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Saturday, November 26, 2011

Fair and balanced

The NY Times has studiously avoided giving the Solyndra scandal much front page coverage; as scandals go, it is obviously of less national significance than the Duke lacrosse rape case, which garnered front page coverage for three weeks running (as long as it looked as if the players might be guilty). But the Times did run an editorial yesterday titled "The Solyndra Mess." The first two paragraphs: 

The Republicans on the House Energy and Commerce Committee appear to have hit the pause button on their investigation into the failure of Solyndra, a solar panel maker that entered bankruptcy proceedings  in September, defaulting on a $528 million federal loan.

What have we learned? Nobody comes out of this looking good. Not the Obama administration, which appears to have misread the market in its eagerness to proclaim that it was creating green jobs. Not the Republicans, either, as their partisanship turned a legitimate inquiry into a circus of broad accusations aimed more at tarnishing the administration than contributing to a serious discussion of energy policy.

Ah, I see. Here all along I had thought that the Solyndra scandal was about how the administration had rewarded George Kaiser, a big time Obama campaign contributor who was a major investor in Solyndra. But no, it was just about the administration's eagerness to create (and take credit for) green jobs. Hey -- their intentions were good!

I had also naively thought that the scandal had only tarnished the Obama administration and, by extension, the Democrats. I couldn't have been more mistaken! Now I see that it has made the Republicans look equally bad, since rather than helping the Democrats sweep it under the rug, they instead used it to score partisan points. Bad, bad Republicans!

Please remind me, because my memory is fuzzy: the last time the Republicans were embroiled in a scandal, did the Times point out that it made the Democrats look bad as well since they tried to score partisan points off of it? Or did they just take delight in talking about the scandal? I'm sure they must have been just as even-handed then; I just can't remember, that's all.

5 comments:

Anonymous said...

John, good post. It's all too easy to skewer the absurd bias of the NYT editorials and many (most?) of its opeds. I can't imagine though that in this day and age they amount to any more than preaching to the (small) choir. I'm a regular NYT reader - much of its reporting is of a high quality - but never waste time on the editorials.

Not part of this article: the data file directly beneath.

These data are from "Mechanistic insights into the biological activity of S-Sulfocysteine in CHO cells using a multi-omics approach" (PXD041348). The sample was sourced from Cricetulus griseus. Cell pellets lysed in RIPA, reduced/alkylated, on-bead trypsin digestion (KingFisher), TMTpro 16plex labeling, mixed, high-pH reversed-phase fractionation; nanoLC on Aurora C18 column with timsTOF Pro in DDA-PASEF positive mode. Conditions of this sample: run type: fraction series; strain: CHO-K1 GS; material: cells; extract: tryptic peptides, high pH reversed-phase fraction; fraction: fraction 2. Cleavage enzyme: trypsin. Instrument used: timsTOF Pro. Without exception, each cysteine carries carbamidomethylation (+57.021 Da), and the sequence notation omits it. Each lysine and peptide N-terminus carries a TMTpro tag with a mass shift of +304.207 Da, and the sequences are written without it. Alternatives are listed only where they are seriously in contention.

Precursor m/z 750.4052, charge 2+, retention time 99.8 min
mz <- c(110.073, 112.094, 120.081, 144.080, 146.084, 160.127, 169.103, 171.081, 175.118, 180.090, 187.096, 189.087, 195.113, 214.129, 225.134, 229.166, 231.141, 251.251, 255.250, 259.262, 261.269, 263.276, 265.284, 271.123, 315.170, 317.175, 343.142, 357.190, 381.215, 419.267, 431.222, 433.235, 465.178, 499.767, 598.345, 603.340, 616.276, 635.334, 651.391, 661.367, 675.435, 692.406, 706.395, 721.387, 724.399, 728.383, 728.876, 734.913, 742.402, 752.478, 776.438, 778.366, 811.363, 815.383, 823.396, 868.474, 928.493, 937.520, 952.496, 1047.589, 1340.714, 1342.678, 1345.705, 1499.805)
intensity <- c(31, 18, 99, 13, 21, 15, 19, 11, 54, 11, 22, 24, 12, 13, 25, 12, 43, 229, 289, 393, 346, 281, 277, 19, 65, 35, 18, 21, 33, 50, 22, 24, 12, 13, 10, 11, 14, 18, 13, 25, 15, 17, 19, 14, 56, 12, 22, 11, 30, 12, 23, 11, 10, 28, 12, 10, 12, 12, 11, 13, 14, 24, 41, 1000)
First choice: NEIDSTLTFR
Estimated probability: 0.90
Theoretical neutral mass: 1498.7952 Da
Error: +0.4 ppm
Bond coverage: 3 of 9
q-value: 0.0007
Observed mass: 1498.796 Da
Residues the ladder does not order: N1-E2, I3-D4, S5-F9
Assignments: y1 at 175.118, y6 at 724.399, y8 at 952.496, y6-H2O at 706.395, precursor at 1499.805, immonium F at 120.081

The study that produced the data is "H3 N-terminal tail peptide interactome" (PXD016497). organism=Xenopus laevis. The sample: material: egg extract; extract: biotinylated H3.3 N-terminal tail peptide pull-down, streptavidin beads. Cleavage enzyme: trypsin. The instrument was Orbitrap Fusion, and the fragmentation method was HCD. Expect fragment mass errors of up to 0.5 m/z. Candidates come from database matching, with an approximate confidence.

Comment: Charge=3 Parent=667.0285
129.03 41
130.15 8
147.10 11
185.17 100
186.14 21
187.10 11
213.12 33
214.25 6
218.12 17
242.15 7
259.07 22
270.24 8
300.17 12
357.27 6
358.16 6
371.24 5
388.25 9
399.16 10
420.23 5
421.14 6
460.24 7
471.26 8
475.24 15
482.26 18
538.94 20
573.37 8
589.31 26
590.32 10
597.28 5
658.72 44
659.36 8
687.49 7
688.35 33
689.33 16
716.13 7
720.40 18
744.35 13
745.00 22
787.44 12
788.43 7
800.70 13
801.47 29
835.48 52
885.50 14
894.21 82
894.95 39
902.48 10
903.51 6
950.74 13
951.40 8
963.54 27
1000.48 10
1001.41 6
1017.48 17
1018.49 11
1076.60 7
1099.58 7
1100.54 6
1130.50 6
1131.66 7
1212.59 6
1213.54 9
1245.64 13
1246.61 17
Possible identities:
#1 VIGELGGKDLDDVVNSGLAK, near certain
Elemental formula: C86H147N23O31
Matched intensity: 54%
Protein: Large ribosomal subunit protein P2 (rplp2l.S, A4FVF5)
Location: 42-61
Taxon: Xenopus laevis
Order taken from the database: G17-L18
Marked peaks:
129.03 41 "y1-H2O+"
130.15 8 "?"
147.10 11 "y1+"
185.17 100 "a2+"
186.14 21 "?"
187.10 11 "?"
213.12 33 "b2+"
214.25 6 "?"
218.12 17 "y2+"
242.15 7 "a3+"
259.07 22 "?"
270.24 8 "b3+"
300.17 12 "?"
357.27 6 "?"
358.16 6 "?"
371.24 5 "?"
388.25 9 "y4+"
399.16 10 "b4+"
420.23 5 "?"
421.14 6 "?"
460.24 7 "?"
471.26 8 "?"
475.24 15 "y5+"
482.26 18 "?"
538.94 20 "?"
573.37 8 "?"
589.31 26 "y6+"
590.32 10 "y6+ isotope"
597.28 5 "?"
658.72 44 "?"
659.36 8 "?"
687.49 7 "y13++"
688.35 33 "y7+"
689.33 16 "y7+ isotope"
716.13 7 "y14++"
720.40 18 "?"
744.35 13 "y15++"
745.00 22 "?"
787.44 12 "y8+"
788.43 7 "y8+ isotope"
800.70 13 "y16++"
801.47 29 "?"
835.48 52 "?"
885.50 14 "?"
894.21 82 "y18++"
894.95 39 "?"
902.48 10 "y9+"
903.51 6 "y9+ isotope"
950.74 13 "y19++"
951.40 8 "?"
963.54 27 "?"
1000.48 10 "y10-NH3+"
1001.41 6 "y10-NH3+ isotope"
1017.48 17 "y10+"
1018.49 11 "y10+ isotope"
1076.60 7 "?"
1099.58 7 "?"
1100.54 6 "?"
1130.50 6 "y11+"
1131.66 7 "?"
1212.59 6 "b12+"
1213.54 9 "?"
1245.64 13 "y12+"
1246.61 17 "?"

G

John Craig said...

G --
Thanks. Yes, I didn't even say everything I could have about those two paragraphs. They basically said that the Republicans should have used the Solyndra scandal as a basis for a "serious discussion of energy policy." When was the last time that a scandal was used in that manner? Scandals are treated as scandals, period. This is why, as you say, that their choir has gotten so small. Only a true believer could take any of their editorials seriously.

John Craig said...

PS -- Yes, they do have some good reporting. But their politically correct biases infect the entire newspaper, not just the editorial section. I see it in the sports, business, and arts sections as well as their political reporting.

Anonymous said...

John, I don't have a longer term perspective on how US national media has evolved in the last 40 years and wonder whether you think that political polarization has lead the biases of the media or vice versa? IE in the supposed good old days of healthy bi-partisan compromise, was the press more polarized than Congress?
G

John Craig said...

G --
Very good question, and I'm not sure what the answer is. I do know that the NY Times has always been ridiculous. Back during Stalin's era, they had a reporter (Walter Duranty?) who went over to the USSR and actually bought the vision of their Potemkin villages they sold him. I also suspect that even though people talk about polarization more now, there has always been a pretty deep divide between left and right, it's just that it's talked about more openly now.